Who doesn’t love a juicy lamb kebab, or even a lamb curry? This juicy meat is bound to serve you well in all dishes you choose to use it in.
While all forms of meat stemming from the wooly sheep are tasty in different contexts, lamb is by far the tastiest of them all. This is because lamb is meat from sheep younger than one year old, making it much more tender than mutton, its older equivalent. As animals age, their muscles get used more, meaning that their flesh also begins to change. As sheep age, their meat becomes much more flavorful. The downside, however, is that it develops a harder texture. This is why mutton is more often used in slow-cooked dishes such as curry, as this allows the meat to soften considerably over time.
Lamb, however, is tender and often doesn’t need much time to cook. In fact, some lamb recipes require very little cooking at all. Many lamb dishes are served pink, allowing its consumers to get the most out of its tender meat.
Lamb is an extremely versatile ingredient, and can be served in a variety of contexts. Lamb shoulder, for example, is a fantastic meat item that you can throw on the barbeque during your next party, and is bound to please. And in the United Kingdom, lamb is often found on the dinner table in the form of a Sunday roast, a huge family feast that was traditionally enjoyed after a long day at church.
But there is perhaps one country which is associated with lamb more than any other—New Zealand. This isn’t only because there are more sheep than people living in this small island nation—it’s also because New Zealand lamb is amongst the tastiest in the world! In addition, it can often be cheaper than local equivalents. This is because New Zealand has the perfect geography for rearing sheep—its endless, grassy hillsides present farmers with very little additional work required to raise these wonderful animals before they are turned into meat.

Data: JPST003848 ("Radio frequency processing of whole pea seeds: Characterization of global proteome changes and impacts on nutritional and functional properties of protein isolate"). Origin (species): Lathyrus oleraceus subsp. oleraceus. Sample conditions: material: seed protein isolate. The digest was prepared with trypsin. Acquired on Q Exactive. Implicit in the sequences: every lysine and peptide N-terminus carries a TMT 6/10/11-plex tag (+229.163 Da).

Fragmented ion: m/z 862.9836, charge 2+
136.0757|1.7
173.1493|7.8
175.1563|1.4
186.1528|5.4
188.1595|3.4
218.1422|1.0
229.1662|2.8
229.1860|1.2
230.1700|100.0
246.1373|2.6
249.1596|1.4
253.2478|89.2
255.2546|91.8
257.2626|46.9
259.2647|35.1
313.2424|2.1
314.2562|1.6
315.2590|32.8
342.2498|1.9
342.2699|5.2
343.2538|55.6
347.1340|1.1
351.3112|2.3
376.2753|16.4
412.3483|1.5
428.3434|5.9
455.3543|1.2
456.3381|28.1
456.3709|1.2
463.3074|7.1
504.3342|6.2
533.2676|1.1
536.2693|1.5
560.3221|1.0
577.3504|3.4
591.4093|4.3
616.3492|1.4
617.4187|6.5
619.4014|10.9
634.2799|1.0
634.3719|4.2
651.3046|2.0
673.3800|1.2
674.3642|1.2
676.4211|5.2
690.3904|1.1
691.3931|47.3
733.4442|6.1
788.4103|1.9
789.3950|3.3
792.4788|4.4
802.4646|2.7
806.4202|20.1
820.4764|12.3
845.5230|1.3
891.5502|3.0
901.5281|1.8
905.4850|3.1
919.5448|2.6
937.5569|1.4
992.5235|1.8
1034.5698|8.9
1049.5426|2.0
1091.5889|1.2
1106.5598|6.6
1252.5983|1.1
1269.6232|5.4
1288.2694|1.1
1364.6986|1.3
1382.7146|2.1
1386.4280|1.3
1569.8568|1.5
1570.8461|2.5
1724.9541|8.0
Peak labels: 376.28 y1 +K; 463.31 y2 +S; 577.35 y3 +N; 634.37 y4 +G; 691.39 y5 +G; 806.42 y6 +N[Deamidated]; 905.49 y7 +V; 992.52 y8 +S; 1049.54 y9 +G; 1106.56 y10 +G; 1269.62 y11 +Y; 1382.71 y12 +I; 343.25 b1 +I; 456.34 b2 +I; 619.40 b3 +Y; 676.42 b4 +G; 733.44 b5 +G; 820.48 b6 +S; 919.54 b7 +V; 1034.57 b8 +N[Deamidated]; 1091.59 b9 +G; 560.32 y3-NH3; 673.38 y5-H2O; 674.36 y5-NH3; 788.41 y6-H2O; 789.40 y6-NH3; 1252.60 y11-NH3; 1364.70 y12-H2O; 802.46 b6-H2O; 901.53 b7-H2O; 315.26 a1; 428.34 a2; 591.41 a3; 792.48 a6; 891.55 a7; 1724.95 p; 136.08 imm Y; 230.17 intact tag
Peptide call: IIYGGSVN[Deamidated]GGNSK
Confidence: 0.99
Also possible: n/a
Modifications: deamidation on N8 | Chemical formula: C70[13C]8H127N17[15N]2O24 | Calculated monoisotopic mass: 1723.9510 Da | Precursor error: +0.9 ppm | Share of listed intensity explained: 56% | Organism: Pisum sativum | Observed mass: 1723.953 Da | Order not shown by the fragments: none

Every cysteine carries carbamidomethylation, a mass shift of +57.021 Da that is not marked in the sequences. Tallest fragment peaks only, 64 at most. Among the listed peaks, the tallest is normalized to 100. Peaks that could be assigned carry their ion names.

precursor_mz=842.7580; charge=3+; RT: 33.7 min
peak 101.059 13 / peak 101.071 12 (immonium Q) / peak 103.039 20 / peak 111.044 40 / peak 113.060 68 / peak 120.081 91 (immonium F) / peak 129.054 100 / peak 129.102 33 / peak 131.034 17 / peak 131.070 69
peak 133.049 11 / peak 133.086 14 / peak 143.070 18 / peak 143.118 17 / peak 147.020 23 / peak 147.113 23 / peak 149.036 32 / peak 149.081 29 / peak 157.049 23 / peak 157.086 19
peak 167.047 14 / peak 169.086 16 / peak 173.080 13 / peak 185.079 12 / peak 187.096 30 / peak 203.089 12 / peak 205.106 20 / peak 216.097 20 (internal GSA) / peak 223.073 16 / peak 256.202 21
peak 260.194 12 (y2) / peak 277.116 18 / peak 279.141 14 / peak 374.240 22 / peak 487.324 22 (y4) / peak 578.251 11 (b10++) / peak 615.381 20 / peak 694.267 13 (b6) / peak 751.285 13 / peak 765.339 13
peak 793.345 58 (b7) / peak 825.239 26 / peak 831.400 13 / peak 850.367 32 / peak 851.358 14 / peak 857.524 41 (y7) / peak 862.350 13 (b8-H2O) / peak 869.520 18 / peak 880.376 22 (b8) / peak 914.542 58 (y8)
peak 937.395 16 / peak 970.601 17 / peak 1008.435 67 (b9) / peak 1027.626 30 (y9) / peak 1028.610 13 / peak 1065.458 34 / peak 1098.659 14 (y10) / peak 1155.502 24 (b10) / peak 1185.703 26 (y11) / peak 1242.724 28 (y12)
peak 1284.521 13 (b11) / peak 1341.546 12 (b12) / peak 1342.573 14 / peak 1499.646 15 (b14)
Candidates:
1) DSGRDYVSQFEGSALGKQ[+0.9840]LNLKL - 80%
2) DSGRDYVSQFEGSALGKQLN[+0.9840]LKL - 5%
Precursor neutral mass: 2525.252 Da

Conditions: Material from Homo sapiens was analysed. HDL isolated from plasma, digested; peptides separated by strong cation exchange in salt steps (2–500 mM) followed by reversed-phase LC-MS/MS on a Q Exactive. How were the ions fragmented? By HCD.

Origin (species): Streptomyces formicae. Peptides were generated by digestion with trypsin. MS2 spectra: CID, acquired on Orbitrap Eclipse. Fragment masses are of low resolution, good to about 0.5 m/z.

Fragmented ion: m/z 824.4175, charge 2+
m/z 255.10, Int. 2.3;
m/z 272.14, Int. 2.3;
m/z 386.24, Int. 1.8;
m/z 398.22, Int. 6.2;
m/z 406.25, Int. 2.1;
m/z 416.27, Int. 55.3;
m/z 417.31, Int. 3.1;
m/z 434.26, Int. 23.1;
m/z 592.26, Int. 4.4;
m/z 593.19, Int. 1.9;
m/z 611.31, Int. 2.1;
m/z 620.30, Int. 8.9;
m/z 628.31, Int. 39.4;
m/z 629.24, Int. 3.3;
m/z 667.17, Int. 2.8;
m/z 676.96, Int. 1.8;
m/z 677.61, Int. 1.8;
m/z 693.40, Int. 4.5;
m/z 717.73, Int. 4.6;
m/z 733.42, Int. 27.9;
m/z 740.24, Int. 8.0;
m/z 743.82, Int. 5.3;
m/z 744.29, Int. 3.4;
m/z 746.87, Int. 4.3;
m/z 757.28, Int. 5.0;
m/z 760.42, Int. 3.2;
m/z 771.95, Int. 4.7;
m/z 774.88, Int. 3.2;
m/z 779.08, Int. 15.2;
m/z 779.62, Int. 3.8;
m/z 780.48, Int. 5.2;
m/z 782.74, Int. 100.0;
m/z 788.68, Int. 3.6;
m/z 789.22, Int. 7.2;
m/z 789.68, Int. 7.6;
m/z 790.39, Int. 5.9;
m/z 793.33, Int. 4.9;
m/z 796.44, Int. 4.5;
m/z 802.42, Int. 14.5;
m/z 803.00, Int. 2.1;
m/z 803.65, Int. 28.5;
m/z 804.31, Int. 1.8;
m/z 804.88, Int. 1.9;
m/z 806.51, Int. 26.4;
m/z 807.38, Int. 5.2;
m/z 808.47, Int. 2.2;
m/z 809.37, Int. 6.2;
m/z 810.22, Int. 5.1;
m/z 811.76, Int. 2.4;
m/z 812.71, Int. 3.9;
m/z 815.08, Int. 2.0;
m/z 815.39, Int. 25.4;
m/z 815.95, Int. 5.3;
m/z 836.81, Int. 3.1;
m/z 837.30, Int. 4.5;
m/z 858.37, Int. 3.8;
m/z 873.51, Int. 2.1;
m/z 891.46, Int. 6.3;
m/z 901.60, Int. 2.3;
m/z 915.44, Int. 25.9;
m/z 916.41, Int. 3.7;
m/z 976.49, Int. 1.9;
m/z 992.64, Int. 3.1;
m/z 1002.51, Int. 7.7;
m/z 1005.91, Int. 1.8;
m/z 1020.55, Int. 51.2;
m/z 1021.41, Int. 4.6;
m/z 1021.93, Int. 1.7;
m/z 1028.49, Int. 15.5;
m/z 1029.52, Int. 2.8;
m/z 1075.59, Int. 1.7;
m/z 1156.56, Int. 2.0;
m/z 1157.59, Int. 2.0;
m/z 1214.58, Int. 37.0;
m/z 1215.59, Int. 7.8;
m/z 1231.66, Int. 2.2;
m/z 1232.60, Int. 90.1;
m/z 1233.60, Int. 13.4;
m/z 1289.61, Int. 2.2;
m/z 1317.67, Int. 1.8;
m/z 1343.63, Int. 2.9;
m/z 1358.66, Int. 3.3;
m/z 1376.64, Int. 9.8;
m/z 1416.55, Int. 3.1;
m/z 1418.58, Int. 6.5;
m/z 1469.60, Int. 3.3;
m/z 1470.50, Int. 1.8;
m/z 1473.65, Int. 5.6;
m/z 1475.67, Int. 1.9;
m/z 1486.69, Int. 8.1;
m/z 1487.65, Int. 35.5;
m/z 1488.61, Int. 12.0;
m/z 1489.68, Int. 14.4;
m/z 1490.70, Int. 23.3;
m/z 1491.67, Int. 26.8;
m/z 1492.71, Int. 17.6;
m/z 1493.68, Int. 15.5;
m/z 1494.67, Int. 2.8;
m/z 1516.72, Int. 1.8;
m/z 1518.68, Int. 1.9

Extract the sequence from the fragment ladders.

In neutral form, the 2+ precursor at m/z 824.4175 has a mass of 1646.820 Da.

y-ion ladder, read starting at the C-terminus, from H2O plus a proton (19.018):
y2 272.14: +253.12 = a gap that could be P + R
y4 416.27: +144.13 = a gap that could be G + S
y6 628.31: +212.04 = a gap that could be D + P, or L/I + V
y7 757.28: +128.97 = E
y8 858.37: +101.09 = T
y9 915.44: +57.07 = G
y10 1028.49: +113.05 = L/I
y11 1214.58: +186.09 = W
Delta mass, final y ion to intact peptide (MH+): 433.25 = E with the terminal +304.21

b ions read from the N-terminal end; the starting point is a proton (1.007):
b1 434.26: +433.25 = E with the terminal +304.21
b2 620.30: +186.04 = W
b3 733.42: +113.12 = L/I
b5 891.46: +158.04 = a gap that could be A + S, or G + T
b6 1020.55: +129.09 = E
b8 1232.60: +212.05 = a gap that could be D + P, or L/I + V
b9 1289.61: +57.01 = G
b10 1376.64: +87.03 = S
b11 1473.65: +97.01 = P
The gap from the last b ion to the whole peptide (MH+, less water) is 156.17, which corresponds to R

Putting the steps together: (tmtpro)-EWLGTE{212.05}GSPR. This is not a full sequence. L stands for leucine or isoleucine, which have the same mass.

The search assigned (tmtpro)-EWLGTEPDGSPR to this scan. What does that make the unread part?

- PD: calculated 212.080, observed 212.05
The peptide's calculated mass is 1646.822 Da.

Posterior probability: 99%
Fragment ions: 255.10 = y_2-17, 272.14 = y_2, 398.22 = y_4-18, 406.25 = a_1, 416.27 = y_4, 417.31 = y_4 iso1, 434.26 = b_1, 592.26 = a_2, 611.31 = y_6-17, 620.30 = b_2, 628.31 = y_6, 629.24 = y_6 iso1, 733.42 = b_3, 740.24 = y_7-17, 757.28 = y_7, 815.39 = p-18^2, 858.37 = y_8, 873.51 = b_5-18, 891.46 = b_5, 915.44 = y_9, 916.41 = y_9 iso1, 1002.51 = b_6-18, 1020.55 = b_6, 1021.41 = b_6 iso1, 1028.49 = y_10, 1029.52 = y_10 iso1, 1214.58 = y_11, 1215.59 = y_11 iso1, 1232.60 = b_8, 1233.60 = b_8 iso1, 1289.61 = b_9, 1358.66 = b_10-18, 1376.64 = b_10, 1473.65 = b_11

Lamb as they do it down under
While New Zealand may be the lamb capital of the world, that hasn’t stopped other countries from producing some of the most forward-thinking culinary innovations when it comes to lamb recipes. In this case, the country is Australia, and the chef Soren Lascelles. When you really think about it, it makes perfect sense that lamb is passion shared by both Australia and New Zealand—they are neighbors, after all!
The recipe for the exquisite dish that Soren has been kind enough to reveal to the world is, of course, his famous roast lamb glazed with garlic and black sugar with a side of eggplant caviar. This is lamb as you’ve never tasted it before. And while this recipe is probably best suited for those with a little bit of experience in the kitchen, have no fear—with enough time to prepare the different components of this dish, you should be eating this magical lamb masterpiece within a couple of hours.
An Easter specialty
It’s that time of year again. You and your family are about to congregate together over a dinner to honor the death of Jesus of Nazareth, the founder of Christianity whose crucifixion set off a chain of events that changed the world forever.
Luckily, Easter is also associated with some fantastic recipes that the whole family will definitely enjoy. This year, why not try cooking up a lamb rack with a herb crust and a side of vegetables? This beautiful dish involves concocting a beautiful arrangement of lamb ribs together with a crust made from breadcrumbs, parmesan, assorted herbs, and finely chopped shallot. Coupled with a healthy mix of green, springtime vegetables and you’ve got yourself a rack of lamb that you’ll find yourself making every Easter for years to come.
A taste of the orient
You know the drill—it’s late, and you’re on your way home after leaving a bar where you’ve had one too many drinks. You’re hankering after some food, but the only place open at this late hour is your local kebab joint. Sure, this late-night snack will probably help your hangover, but it’s nothing when compared to the homemade equivalent.
Luckily, a little preparation will ensure that the next time you’re in the mood for some kebab, you’ll be able to make a healthier—and much tastier—homemade equivalent. This version of the classic recipe involves lamb kebabs eaten with pita bread and yogurt, and works as a brunch, lunch, or dinner main course.
The secret to this aromatic lamb dish is the spice mix that you’ll be marinating your lamb chunks in. The recipe, in this case, calls for cinnamon, cumin, and nutmeg. If possible, try to buy non-ground versions of these spices. Grinding herbs in a mortar and pestle or even an electric spice mill will make all the difference when it comes to reaching that beautiful, aromatic taste that you’re hoping to achieve with this dish.
Once your lamb is grilled and your fresh vegetables assembled, fill in all the ingredients into some freshly baked pita pockets and you’re ready to eat!